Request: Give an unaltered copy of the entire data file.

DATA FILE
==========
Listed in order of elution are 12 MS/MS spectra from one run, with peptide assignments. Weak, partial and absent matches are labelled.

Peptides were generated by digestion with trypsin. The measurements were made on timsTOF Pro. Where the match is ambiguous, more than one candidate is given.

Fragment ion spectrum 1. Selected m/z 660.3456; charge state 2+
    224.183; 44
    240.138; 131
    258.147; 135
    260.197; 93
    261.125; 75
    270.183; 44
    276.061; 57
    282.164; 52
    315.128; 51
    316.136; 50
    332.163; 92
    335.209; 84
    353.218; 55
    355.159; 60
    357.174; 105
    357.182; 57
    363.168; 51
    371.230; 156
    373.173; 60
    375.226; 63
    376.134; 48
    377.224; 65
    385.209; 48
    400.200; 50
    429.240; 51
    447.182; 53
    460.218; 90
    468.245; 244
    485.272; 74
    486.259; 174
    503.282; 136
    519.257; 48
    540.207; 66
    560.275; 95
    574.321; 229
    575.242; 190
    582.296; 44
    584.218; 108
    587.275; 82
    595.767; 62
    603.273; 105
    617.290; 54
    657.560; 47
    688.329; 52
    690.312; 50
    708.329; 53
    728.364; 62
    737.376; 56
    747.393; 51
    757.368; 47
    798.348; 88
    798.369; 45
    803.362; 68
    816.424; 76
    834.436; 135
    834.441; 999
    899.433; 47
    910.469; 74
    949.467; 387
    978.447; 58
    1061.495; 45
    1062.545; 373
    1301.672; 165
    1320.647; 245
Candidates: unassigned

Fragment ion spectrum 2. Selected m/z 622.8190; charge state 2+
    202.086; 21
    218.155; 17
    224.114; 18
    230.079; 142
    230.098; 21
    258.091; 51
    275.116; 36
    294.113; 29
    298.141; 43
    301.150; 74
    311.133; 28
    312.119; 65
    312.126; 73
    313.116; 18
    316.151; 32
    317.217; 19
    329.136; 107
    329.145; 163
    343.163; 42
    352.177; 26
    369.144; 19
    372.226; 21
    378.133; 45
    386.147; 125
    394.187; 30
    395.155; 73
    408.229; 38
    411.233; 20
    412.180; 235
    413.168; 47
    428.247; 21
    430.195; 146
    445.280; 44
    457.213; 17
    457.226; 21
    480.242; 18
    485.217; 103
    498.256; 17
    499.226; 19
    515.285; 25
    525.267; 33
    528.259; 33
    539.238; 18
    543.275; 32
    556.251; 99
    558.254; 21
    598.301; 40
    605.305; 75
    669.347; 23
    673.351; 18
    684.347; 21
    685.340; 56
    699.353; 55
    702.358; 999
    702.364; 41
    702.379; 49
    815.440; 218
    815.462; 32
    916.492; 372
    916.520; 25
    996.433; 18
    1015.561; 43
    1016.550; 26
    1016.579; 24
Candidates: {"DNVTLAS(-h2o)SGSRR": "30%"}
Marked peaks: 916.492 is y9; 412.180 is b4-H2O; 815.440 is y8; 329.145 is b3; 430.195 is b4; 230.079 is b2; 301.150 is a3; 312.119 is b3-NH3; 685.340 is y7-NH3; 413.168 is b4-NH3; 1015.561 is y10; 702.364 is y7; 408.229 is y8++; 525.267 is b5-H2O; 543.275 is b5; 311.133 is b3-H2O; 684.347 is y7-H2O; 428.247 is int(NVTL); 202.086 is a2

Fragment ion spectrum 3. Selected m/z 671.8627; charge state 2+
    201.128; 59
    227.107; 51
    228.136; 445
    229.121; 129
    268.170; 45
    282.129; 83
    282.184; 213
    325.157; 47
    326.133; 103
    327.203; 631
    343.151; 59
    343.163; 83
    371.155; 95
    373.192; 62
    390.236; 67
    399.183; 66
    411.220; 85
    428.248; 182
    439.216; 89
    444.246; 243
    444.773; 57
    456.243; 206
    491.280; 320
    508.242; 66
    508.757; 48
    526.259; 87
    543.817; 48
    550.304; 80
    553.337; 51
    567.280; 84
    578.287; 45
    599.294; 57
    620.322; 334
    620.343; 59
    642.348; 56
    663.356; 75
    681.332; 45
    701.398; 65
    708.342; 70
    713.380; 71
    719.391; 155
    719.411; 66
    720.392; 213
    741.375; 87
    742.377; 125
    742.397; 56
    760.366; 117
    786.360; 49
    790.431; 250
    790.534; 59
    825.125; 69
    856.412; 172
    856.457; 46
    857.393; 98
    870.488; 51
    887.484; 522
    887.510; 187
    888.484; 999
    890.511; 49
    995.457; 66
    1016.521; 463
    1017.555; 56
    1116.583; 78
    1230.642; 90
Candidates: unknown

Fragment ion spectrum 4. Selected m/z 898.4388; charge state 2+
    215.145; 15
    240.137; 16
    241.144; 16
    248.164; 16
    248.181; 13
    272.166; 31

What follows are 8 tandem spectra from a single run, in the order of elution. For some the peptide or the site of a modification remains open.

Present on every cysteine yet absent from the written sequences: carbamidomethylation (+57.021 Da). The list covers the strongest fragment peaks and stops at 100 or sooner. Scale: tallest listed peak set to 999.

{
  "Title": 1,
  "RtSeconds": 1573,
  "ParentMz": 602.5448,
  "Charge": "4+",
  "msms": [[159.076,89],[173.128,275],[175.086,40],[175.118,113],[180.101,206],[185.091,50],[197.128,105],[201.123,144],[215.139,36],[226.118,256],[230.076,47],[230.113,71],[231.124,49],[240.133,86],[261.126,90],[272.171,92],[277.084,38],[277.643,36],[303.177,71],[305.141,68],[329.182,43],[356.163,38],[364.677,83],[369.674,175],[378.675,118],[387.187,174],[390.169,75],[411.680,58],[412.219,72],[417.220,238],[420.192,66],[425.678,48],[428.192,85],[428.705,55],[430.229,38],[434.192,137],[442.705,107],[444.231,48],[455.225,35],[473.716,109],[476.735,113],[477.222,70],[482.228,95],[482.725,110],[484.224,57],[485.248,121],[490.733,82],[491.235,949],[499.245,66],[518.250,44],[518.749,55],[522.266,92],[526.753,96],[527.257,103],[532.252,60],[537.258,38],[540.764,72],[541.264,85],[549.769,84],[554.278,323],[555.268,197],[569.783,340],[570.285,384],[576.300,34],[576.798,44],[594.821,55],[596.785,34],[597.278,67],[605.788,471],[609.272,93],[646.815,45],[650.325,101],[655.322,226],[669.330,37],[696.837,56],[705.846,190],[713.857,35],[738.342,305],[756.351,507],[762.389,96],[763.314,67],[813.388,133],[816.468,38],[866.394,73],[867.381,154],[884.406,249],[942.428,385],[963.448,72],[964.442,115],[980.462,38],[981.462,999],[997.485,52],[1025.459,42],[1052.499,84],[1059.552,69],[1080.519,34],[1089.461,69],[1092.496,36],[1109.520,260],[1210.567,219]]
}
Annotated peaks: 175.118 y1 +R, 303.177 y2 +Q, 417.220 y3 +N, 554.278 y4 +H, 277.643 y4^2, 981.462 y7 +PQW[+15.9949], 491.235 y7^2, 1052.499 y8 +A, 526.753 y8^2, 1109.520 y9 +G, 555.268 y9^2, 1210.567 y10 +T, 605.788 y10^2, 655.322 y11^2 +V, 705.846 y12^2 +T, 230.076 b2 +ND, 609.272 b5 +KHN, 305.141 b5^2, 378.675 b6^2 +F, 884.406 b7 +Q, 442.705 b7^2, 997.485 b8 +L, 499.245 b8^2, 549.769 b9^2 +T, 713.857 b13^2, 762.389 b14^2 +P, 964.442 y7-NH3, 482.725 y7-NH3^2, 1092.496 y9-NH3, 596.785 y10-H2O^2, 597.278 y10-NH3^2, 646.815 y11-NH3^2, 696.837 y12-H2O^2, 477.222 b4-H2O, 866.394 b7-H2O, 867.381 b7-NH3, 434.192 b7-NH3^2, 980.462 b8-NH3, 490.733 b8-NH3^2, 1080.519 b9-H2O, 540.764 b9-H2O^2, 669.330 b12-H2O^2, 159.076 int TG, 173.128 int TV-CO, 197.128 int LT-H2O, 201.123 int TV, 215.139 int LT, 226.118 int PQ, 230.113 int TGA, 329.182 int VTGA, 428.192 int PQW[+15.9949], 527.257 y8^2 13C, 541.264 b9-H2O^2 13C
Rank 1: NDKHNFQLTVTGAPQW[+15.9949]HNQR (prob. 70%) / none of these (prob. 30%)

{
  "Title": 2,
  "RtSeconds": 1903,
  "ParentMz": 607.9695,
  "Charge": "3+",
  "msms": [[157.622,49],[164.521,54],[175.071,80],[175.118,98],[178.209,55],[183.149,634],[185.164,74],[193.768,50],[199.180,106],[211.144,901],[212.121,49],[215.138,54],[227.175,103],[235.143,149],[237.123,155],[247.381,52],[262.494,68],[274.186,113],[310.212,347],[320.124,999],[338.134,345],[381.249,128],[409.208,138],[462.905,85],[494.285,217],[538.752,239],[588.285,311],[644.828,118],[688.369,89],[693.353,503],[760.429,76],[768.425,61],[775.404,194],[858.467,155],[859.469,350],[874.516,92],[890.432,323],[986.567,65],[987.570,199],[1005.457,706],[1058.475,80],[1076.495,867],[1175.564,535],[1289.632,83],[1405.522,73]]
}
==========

Listed in order of elution are 12 MS/MS spectra from one run, with peptide assignments. Weak, partial and absent matches are labelled.

Peptides were generated by digestion with trypsin. The measurements were made on timsTOF Pro. Where the match is ambiguous, more than one candidate is given.

Fragment ion spectrum 1. Selected m/z 660.3456; charge state 2+
    224.183; 44
    240.138; 131
    258.147; 135
    260.197; 93
    261.125; 75
    270.183; 44
    276.061; 57
    282.164; 52
    315.128; 51
    316.136; 50
    332.163; 92
    335.209; 84
    353.218; 55
    355.159; 60
    357.174; 105
    357.182; 57
    363.168; 51
    371.230; 156
    373.173; 60
    375.226; 63
    376.134; 48
    377.224; 65
    385.209; 48
    400.200; 50
    429.240; 51
    447.182; 53
    460.218; 90
    468.245; 244
    485.272; 74
    486.259; 174
    503.282; 136
    519.257; 48
    540.207; 66
    560.275; 95
    574.321; 229
    575.242; 190
    582.296; 44
    584.218; 108
    587.275; 82
    595.767; 62
    603.273; 105
    617.290; 54
    657.560; 47
    688.329; 52
    690.312; 50
    708.329; 53
    728.364; 62
    737.376; 56
    747.393; 51
    757.368; 47
    798.348; 88
    798.369; 45
    803.362; 68
    816.424; 76
    834.436; 135
    834.441; 999
    899.433; 47
    910.469; 74
    949.467; 387
    978.447; 58
    1061.495; 45
    1062.545; 373
    1301.672; 165
    1320.647; 245
Candidates: unassigned

Fragment ion spectrum 2. Selected m/z 622.8190; charge state 2+
    202.086; 21
    218.155; 17
    224.114; 18
    230.079; 142
    230.098; 21
    258.091; 51
    275.116; 36
    294.113; 29
    298.141; 43
    301.150; 74
    311.133; 28
    312.119; 65
    312.126; 73
    313.116; 18
    316.151; 32
    317.217; 19
    329.136; 107
    329.145; 163
    343.163; 42
    352.177; 26
    369.144; 19
    372.226; 21
    378.133; 45
    386.147; 125
    394.187; 30
    395.155; 73
    408.229; 38
    411.233; 20
    412.180; 235
    413.168; 47
    428.247; 21
    430.195; 146
    445.280; 44
    457.213; 17
    457.226; 21
    480.242; 18
    485.217; 103
    498.256; 17
    499.226; 19
    515.285; 25
    525.267; 33
    528.259; 33
    539.238; 18
    543.275; 32
    556.251; 99
    558.254; 21
    598.301; 40
    605.305; 75
    669.347; 23
    673.351; 18
    684.347; 21
    685.340; 56
    699.353; 55
    702.358; 999
    702.364; 41
    702.379; 49
    815.440; 218
    815.462; 32
    916.492; 372
    916.520; 25
    996.433; 18
    1015.561; 43
    1016.550; 26
    1016.579; 24
Candidates: {"DNVTLAS(-h2o)SGSRR": "30%"}
Marked peaks: 916.492 is y9; 412.180 is b4-H2O; 815.440 is y8; 329.145 is b3; 430.195 is b4; 230.079 is b2; 301.150 is a3; 312.119 is b3-NH3; 685.340 is y7-NH3; 413.168 is b4-NH3; 1015.561 is y10; 702.364 is y7; 408.229 is y8++; 525.267 is b5-H2O; 543.275 is b5; 311.133 is b3-H2O; 684.347 is y7-H2O; 428.247 is int(NVTL); 202.086 is a2

Fragment ion spectrum 3. Selected m/z 671.8627; charge state 2+
    201.128; 59
    227.107; 51
    228.136; 445
    229.121; 129
    268.170; 45
    282.129; 83
    282.184; 213
    325.157; 47
    326.133; 103
    327.203; 631
    343.151; 59
    343.163; 83
    371.155; 95
    373.192; 62
    390.236; 67
    399.183; 66
    411.220; 85
    428.248; 182
    439.216; 89
    444.246; 243
    444.773; 57
    456.243; 206
    491.280; 320
    508.242; 66
    508.757; 48
    526.259; 87
    543.817; 48
    550.304; 80
    553.337; 51
    567.280; 84
    578.287; 45
    599.294; 57
    620.322; 334
    620.343; 59
    642.348; 56
    663.356; 75
    681.332; 45
    701.398; 65
    708.342; 70
    713.380; 71
    719.391; 155
    719.411; 66
    720.392; 213
    741.375; 87
    742.377; 125
    742.397; 56
    760.366; 117
    786.360; 49
    790.431; 250
    790.534; 59
    825.125; 69
    856.412; 172
    856.457; 46
    857.393; 98
    870.488; 51
    887.484; 522
    887.510; 187
    888.484; 999
    890.511; 49
    995.457; 66
    1016.521; 463
    1017.555; 56
    1116.583; 78
    1230.642; 90
Candidates: unknown

Fragment ion spectrum 4. Selected m/z 898.4388; charge state 2+
    215.145; 15
    240.137; 16
    241.144; 16
    248.164; 16
    248.181; 13
    272.166; 31

What follows are 8 tandem spectra from a single run, in the order of elution. For some the peptide or the site of a modification remains open.

Present on every cysteine yet absent from the written sequences: carbamidomethylation (+57.021 Da). The list covers the strongest fragment peaks and stops at 100 or sooner. Scale: tallest listed peak set to 999.

{
  "Title": 1,
  "RtSeconds": 1573,
  "ParentMz": 602.5448,
  "Charge": "4+",
  "msms": [[159.076,89],[173.128,275],[175.086,40],[175.118,113],[180.101,206],[185.091,50],[197.128,105],[201.123,144],[215.139,36],[226.118,256],[230.076,47],[230.113,71],[231.124,49],[240.133,86],[261.126,90],[272.171,92],[277.084,38],[277.643,36],[303.177,71],[305.141,68],[329.182,43],[356.163,38],[364.677,83],[369.674,175],[378.675,118],[387.187,174],[390.169,75],[411.680,58],[412.219,72],[417.220,238],[420.192,66],[425.678,48],[428.192,85],[428.705,55],[430.229,38],[434.192,137],[442.705,107],[444.231,48],[455.225,35],[473.716,109],[476.735,113],[477.222,70],[482.228,95],[482.725,110],[484.224,57],[485.248,121],[490.733,82],[491.235,949],[499.245,66],[518.250,44],[518.749,55],[522.266,92],[526.753,96],[527.257,103],[532.252,60],[537.258,38],[540.764,72],[541.264,85],[549.769,84],[554.278,323],[555.268,197],[569.783,340],[570.285,384],[576.300,34],[576.798,44],[594.821,55],[596.785,34],[597.278,67],[605.788,471],[609.272,93],[646.815,45],[650.325,101],[655.322,226],[669.330,37],[696.837,56],[705.846,190],[713.857,35],[738.342,305],[756.351,507],[762.389,96],[763.314,67],[813.388,133],[816.468,38],[866.394,73],[867.381,154],[884.406,249],[942.428,385],[963.448,72],[964.442,115],[980.462,38],[981.462,999],[997.485,52],[1025.459,42],[1052.499,84],[1059.552,69],[1080.519,34],[1089.461,69],[1092.496,36],[1109.520,260],[1210.567,219]]
}
Annotated peaks: 175.118 y1 +R, 303.177 y2 +Q, 417.220 y3 +N, 554.278 y4 +H, 277.643 y4^2, 981.462 y7 +PQW[+15.9949], 491.235 y7^2, 1052.499 y8 +A, 526.753 y8^2, 1109.520 y9 +G, 555.268 y9^2, 1210.567 y10 +T, 605.788 y10^2, 655.322 y11^2 +V, 705.846 y12^2 +T, 230.076 b2 +ND, 609.272 b5 +KHN, 305.141 b5^2, 378.675 b6^2 +F, 884.406 b7 +Q, 442.705 b7^2, 997.485 b8 +L, 499.245 b8^2, 549.769 b9^2 +T, 713.857 b13^2, 762.389 b14^2 +P, 964.442 y7-NH3, 482.725 y7-NH3^2, 1092.496 y9-NH3, 596.785 y10-H2O^2, 597.278 y10-NH3^2, 646.815 y11-NH3^2, 696.837 y12-H2O^2, 477.222 b4-H2O, 866.394 b7-H2O, 867.381 b7-NH3, 434.192 b7-NH3^2, 980.462 b8-NH3, 490.733 b8-NH3^2, 1080.519 b9-H2O, 540.764 b9-H2O^2, 669.330 b12-H2O^2, 159.076 int TG, 173.128 int TV-CO, 197.128 int LT-H2O, 201.123 int TV, 215.139 int LT, 226.118 int PQ, 230.113 int TGA, 329.182 int VTGA, 428.192 int PQW[+15.9949], 527.257 y8^2 13C, 541.264 b9-H2O^2 13C
Rank 1: NDKHNFQLTVTGAPQW[+15.9949]HNQR (prob. 70%) / none of these (prob. 30%)

{
  "Title": 2,
  "RtSeconds": 1903,
  "ParentMz": 607.9695,
  "Charge": "3+",
  "msms": [[157.622,49],[164.521,54],[175.071,80],[175.118,98],[178.209,55],[183.149,634],[185.164,74],[193.768,50],[199.180,106],[211.144,901],[212.121,49],[215.138,54],[227.175,103],[235.143,149],[237.123,155],[247.381,52],[262.494,68],[274.186,113],[310.212,347],[320.124,999],[338.134,345],[381.249,128],[409.208,138],[462.905,85],[494.285,217],[538.752,239],[588.285,311],[644.828,118],[688.369,89],[693.353,503],[760.429,76],[768.425,61],[775.404,194],[858.467,155],[859.469,350],[874.516,92],[890.432,323],[986.567,65],[987.570,199],[1005.457,706],[1058.475,80],[1076.495,867],[1175.564,535],[1289.632,83],[1405.522,73]]
}